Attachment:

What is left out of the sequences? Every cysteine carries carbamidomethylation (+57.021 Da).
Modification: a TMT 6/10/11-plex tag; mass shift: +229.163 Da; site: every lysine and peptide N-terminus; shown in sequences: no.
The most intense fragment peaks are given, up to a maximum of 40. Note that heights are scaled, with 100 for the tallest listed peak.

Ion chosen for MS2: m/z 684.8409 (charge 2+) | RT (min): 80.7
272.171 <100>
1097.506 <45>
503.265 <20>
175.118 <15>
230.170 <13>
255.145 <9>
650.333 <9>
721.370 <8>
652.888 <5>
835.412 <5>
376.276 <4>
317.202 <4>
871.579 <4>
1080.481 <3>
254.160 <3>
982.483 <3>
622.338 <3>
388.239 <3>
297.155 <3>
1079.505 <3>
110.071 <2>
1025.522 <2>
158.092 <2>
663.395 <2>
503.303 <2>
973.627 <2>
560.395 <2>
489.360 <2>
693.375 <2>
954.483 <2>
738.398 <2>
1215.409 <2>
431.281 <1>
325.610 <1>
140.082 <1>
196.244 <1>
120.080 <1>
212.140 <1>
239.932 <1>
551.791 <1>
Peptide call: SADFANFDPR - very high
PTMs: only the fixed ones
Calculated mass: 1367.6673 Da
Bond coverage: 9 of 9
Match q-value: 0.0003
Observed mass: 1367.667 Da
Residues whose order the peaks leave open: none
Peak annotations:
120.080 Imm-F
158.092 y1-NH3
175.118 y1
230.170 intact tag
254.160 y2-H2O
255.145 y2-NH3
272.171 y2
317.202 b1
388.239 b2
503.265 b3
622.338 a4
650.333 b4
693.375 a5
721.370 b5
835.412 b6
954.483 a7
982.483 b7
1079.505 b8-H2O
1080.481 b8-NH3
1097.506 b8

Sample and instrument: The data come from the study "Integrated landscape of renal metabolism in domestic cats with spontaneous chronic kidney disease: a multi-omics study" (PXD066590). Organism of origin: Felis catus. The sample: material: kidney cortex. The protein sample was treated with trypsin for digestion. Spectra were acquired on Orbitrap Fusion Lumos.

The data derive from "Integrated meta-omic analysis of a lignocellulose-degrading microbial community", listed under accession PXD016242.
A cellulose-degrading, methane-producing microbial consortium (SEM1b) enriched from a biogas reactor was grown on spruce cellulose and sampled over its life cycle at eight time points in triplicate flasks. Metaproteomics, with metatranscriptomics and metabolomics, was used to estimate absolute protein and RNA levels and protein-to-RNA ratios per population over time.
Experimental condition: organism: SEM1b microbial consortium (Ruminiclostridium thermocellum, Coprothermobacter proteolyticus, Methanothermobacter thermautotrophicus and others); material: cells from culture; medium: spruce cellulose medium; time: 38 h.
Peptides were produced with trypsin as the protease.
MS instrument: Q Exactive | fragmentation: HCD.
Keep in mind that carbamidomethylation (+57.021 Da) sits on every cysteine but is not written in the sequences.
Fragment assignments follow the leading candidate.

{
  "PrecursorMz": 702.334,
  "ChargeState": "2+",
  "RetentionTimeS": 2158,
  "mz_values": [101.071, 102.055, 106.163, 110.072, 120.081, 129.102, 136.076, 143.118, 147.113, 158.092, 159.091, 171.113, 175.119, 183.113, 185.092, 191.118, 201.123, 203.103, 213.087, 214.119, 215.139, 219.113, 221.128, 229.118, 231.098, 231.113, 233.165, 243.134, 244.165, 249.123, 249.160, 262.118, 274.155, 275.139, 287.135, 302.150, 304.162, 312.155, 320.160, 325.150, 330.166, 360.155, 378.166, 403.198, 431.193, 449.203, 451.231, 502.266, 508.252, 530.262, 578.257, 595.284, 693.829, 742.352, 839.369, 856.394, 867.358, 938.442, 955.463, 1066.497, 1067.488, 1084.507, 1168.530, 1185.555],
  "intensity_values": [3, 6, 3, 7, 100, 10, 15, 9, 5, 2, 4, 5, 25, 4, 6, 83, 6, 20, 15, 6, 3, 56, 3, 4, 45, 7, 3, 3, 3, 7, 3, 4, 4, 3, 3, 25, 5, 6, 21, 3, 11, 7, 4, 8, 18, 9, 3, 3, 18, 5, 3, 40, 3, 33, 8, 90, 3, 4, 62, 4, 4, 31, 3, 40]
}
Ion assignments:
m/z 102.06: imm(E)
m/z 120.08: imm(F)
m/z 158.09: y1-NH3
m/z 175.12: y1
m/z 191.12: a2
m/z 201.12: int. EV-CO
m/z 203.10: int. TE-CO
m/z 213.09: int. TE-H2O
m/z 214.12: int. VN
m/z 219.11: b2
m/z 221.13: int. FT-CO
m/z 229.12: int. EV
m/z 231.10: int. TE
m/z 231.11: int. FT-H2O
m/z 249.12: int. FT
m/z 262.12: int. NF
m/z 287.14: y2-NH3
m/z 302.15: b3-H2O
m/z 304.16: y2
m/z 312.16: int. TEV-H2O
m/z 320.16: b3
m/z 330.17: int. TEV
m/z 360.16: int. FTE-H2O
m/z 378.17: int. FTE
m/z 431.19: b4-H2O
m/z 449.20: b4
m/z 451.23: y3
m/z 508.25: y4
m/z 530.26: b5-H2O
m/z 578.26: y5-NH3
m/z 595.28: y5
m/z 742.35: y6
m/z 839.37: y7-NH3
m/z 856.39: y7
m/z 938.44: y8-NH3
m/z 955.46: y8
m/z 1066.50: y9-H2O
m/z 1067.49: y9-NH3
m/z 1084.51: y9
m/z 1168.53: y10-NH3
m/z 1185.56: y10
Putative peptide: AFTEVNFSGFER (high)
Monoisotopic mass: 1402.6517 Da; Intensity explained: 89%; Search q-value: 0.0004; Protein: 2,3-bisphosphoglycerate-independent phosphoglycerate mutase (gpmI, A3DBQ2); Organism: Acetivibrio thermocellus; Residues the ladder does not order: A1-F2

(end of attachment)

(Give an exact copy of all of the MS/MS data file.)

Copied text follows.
What is left out of the sequences? Every cysteine carries carbamidomethylation (+57.021 Da).
Modification: a TMT 6/10/11-plex tag; mass shift: +229.163 Da; site: every lysine and peptide N-terminus; shown in sequences: no.
The most intense fragment peaks are given, up to a maximum of 40. Note that heights are scaled, with 100 for the tallest listed peak.

Ion chosen for MS2: m/z 684.8409 (charge 2+) | RT (min): 80.7
272.171 <100>
1097.506 <45>
503.265 <20>
175.118 <15>
230.170 <13>
255.145 <9>
650.333 <9>
721.370 <8>
652.888 <5>
835.412 <5>
376.276 <4>
317.202 <4>
871.579 <4>
1080.481 <3>
254.160 <3>
982.483 <3>
622.338 <3>
388.239 <3>
297.155 <3>
1079.505 <3>
110.071 <2>
1025.522 <2>
158.092 <2>
663.395 <2>
503.303 <2>
973.627 <2>
560.395 <2>
489.360 <2>
693.375 <2>
954.483 <2>
738.398 <2>
1215.409 <2>
431.281 <1>
325.610 <1>
140.082 <1>
196.244 <1>
120.080 <1>
212.140 <1>
239.932 <1>
551.791 <1>
Peptide call: SADFANFDPR - very high
PTMs: only the fixed ones
Calculated mass: 1367.6673 Da
Bond coverage: 9 of 9
Match q-value: 0.0003
Observed mass: 1367.667 Da
Residues whose order the peaks leave open: none
Peak annotations:
120.080 Imm-F
158.092 y1-NH3
175.118 y1
230.170 intact tag
254.160 y2-H2O
255.145 y2-NH3
272.171 y2
317.202 b1
388.239 b2
503.265 b3
622.338 a4
650.333 b4
693.375 a5
721.370 b5
835.412 b6
954.483 a7
982.483 b7
1079.505 b8-H2O
1080.481 b8-NH3
1097.506 b8

Sample and instrument: The data come from the study "Integrated landscape of renal metabolism in domestic cats with spontaneous chronic kidney disease: a multi-omics study" (PXD066590). Organism of origin: Felis catus. The sample: material: kidney cortex. The protein sample was treated with trypsin for digestion. Spectra were acquired on Orbitrap Fusion Lumos.

The data derive from "Integrated meta-omic analysis of a lignocellulose-degrading microbial community", listed under accession PXD016242.
A cellulose-degrading, methane-producing microbial consortium (SEM1b) enriched from a biogas reactor was grown on spruce cellulose and sampled over its life cycle at eight time points in triplicate flasks. Metaproteomics, with metatranscriptomics and metabolomics, was used to estimate absolute protein and RNA levels and protein-to-RNA ratios per population over time.
Experimental condition: organism: SEM1b microbial consortium (Ruminiclostridium thermocellum, Coprothermobacter proteolyticus, Methanothermobacter thermautotrophicus and others); material: cells from culture; medium: spruce cellulose medium; time: 38 h.
Peptides were produced with trypsin as the protease.
MS instrument: Q Exactive | fragmentation: HCD.
Keep in mind that carbamidomethylation (+57.021 Da) sits on every cysteine but is not written in the sequences.
Fragment assignments follow the leading candidate.

{
  "PrecursorMz": 702.334,
  "ChargeState": "2+",
  "RetentionTimeS": 2158,
  "mz_values": [101.071, 102.055, 106.163, 110.072, 120.081, 129.102, 136.076, 143.118, 147.113, 158.092, 159.091, 171.113, 175.119, 183.113, 185.092, 191.118, 201.123, 203.103, 213.087, 214.119, 215.139, 219.113, 221.128, 229.118, 231.098, 231.113, 233.165, 243.134, 244.165, 249.123, 249.160, 262.118, 274.155, 275.139, 287.135, 302.150, 304.162, 312.155, 320.160, 325.150, 330.166, 360.155, 378.166, 403.198, 431.193, 449.203, 451.231, 502.266, 508.252, 530.262, 578.257, 595.284, 693.829, 742.352, 839.369, 856.394, 867.358, 938.442, 955.463, 1066.497, 1067.488, 1084.507, 1168.530, 1185.555],
  "intensity_values": [3, 6, 3, 7, 100, 10, 15, 9, 5, 2, 4, 5, 25, 4, 6, 83, 6, 20, 15, 6, 3, 56, 3, 4, 45, 7, 3, 3, 3, 7, 3, 4, 4, 3, 3, 25, 5, 6, 21, 3, 11, 7, 4, 8, 18, 9, 3, 3, 18, 5, 3, 40, 3, 33, 8, 90, 3, 4, 62, 4, 4, 31, 3, 40]
}
Ion assignments:
m/z 102.06: imm(E)
m/z 120.08: imm(F)
m/z 158.09: y1-NH3
m/z 175.12: y1
m/z 191.12: a2
m/z 201.12: int. EV-CO
m/z 203.10: int. TE-CO
m/z 213.09: int. TE-H2O
m/z 214.12: int. VN
m/z 219.11: b2
m/z 221.13: int. FT-CO
m/z 229.12: int. EV
m/z 231.10: int. TE
m/z 231.11: int. FT-H2O
m/z 249.12: int. FT
m/z 262.12: int. NF
m/z 287.14: y2-NH3
m/z 302.15: b3-H2O
m/z 304.16: y2
m/z 312.16: int. TEV-H2O
m/z 320.16: b3
m/z 330.17: int. TEV
m/z 360.16: int. FTE-H2O
m/z 378.17: int. FTE
m/z 431.19: b4-H2O
m/z 449.20: b4
m/z 451.23: y3
m/z 508.25: y4
m/z 530.26: b5-H2O
m/z 578.26: y5-NH3
m/z 595.28: y5
m/z 742.35: y6
m/z 839.37: y7-NH3
m/z 856.39: y7
m/z 938.44: y8-NH3
m/z 955.46: y8
m/z 1066.50: y9-H2O
m/z 1067.49: y9-NH3
m/z 1084.51: y9
m/z 1168.53: y10-NH3
m/z 1185.56: y10
Putative peptide: AFTEVNFSGFER (high)
Monoisotopic mass: 1402.6517 Da; Intensity explained: 89%; Search q-value: 0.0004; Protein: 2,3-bisphosphoglycerate-independent phosphoglycerate mutase (gpmI, A3DBQ2); Organism: Acetivibrio thermocellus; Residues the ladder does not order: A1-F2